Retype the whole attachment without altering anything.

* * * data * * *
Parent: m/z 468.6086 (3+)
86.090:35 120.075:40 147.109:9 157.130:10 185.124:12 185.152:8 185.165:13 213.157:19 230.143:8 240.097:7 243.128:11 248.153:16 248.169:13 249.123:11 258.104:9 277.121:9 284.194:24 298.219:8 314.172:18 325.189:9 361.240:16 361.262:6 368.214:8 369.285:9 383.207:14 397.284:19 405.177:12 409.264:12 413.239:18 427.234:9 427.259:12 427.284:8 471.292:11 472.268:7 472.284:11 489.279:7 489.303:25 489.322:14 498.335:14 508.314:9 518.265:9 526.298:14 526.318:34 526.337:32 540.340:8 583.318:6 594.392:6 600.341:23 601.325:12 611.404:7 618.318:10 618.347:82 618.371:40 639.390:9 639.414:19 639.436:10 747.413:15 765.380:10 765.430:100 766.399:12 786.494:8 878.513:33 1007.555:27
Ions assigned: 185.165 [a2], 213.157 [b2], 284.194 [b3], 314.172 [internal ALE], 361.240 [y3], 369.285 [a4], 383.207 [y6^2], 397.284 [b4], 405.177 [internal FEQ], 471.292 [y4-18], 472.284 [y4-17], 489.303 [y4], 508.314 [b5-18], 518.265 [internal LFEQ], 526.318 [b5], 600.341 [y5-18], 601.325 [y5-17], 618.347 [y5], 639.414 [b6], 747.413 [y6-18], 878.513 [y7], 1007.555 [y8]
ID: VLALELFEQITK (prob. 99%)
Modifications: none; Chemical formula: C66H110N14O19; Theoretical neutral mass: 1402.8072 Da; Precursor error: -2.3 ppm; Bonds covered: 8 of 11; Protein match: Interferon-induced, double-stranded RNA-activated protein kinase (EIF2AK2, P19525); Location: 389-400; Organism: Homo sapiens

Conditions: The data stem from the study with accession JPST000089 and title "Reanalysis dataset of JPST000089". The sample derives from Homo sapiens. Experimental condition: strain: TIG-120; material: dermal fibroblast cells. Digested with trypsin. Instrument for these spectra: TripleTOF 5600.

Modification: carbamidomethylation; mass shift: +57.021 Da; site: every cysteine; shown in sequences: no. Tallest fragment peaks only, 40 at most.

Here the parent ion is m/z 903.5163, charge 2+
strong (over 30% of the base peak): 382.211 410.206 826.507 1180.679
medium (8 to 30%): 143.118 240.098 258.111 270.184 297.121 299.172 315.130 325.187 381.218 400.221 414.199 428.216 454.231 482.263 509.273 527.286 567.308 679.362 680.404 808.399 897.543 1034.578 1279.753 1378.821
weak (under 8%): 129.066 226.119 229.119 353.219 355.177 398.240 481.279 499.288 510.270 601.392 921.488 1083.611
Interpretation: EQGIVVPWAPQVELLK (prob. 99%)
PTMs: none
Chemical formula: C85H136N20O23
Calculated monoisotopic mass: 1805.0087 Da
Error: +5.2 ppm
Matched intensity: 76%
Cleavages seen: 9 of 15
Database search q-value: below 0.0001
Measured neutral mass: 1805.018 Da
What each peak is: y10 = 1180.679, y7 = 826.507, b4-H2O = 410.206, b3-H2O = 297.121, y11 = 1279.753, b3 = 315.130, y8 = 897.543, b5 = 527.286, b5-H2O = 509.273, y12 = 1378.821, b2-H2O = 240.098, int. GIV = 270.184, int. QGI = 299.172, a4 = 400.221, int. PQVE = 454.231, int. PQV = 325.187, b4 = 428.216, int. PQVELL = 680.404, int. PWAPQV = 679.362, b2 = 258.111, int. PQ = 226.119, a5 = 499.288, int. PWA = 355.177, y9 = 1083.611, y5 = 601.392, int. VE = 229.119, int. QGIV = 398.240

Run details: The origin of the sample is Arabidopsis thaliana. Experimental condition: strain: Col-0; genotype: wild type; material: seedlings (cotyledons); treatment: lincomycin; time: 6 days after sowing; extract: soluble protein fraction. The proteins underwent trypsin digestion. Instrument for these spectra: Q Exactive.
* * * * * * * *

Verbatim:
Parent: m/z 468.6086 (3+)
86.090:35 120.075:40 147.109:9 157.130:10 185.124:12 185.152:8 185.165:13 213.157:19 230.143:8 240.097:7 243.128:11 248.153:16 248.169:13 249.123:11 258.104:9 277.121:9 284.194:24 298.219:8 314.172:18 325.189:9 361.240:16 361.262:6 368.214:8 369.285:9 383.207:14 397.284:19 405.177:12 409.264:12 413.239:18 427.234:9 427.259:12 427.284:8 471.292:11 472.268:7 472.284:11 489.279:7 489.303:25 489.322:14 498.335:14 508.314:9 518.265:9 526.298:14 526.318:34 526.337:32 540.340:8 583.318:6 594.392:6 600.341:23 601.325:12 611.404:7 618.318:10 618.347:82 618.371:40 639.390:9 639.414:19 639.436:10 747.413:15 765.380:10 765.430:100 766.399:12 786.494:8 878.513:33 1007.555:27
Ions assigned: 185.165 [a2], 213.157 [b2], 284.194 [b3], 314.172 [internal ALE], 361.240 [y3], 369.285 [a4], 383.207 [y6^2], 397.284 [b4], 405.177 [internal FEQ], 471.292 [y4-18], 472.284 [y4-17], 489.303 [y4], 508.314 [b5-18], 518.265 [internal LFEQ], 526.318 [b5], 600.341 [y5-18], 601.325 [y5-17], 618.347 [y5], 639.414 [b6], 747.413 [y6-18], 878.513 [y7], 1007.555 [y8]
ID: VLALELFEQITK (prob. 99%)
Modifications: none; Chemical formula: C66H110N14O19; Theoretical neutral mass: 1402.8072 Da; Precursor error: -2.3 ppm; Bonds covered: 8 of 11; Protein match: Interferon-induced, double-stranded RNA-activated protein kinase (EIF2AK2, P19525); Location: 389-400; Organism: Homo sapiens

Conditions: The data stem from the study with accession JPST000089 and title "Reanalysis dataset of JPST000089". The sample derives from Homo sapiens. Experimental condition: strain: TIG-120; material: dermal fibroblast cells. Digested with trypsin. Instrument for these spectra: TripleTOF 5600.

Modification: carbamidomethylation; mass shift: +57.021 Da; site: every cysteine; shown in sequences: no. Tallest fragment peaks only, 40 at most.

Here the parent ion is m/z 903.5163, charge 2+
strong (over 30% of the base peak): 382.211 410.206 826.507 1180.679
medium (8 to 30%): 143.118 240.098 258.111 270.184 297.121 299.172 315.130 325.187 381.218 400.221 414.199 428.216 454.231 482.263 509.273 527.286 567.308 679.362 680.404 808.399 897.543 1034.578 1279.753 1378.821
weak (under 8%): 129.066 226.119 229.119 353.219 355.177 398.240 481.279 499.288 510.270 601.392 921.488 1083.611
Interpretation: EQGIVVPWAPQVELLK (prob. 99%)
PTMs: none
Chemical formula: C85H136N20O23
Calculated monoisotopic mass: 1805.0087 Da
Error: +5.2 ppm
Matched intensity: 76%
Cleavages seen: 9 of 15
Database search q-value: below 0.0001
Measured neutral mass: 1805.018 Da
What each peak is: y10 = 1180.679, y7 = 826.507, b4-H2O = 410.206, b3-H2O = 297.121, y11 = 1279.753, b3 = 315.130, y8 = 897.543, b5 = 527.286, b5-H2O = 509.273, y12 = 1378.821, b2-H2O = 240.098, int. GIV = 270.184, int. QGI = 299.172, a4 = 400.221, int. PQVE = 454.231, int. PQV = 325.187, b4 = 428.216, int. PQVELL = 680.404, int. PWAPQV = 679.362, b2 = 258.111, int. PQ = 226.119, a5 = 499.288, int. PWA = 355.177, y9 = 1083.611, y5 = 601.392, int. VE = 229.119, int. QGIV = 398.240

Run details: The origin of the sample is Arabidopsis thaliana. Experimental condition: strain: Col-0; genotype: wild type; material: seedlings (cotyledons); treatment: lincomycin; time: 6 days after sowing; extract: soluble protein fraction. The proteins underwent trypsin digestion. Instrument for these spectra: Q Exactive.